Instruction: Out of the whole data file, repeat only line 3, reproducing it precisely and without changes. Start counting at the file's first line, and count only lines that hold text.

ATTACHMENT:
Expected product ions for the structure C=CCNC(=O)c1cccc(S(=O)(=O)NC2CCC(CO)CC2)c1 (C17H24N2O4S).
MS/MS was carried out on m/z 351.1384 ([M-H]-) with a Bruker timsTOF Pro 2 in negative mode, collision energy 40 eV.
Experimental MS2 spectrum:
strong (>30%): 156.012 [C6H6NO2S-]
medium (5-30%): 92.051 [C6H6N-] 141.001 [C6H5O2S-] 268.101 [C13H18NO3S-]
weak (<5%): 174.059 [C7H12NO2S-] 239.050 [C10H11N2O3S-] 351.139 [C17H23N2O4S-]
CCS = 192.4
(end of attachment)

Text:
Experimental MS2 spectrum: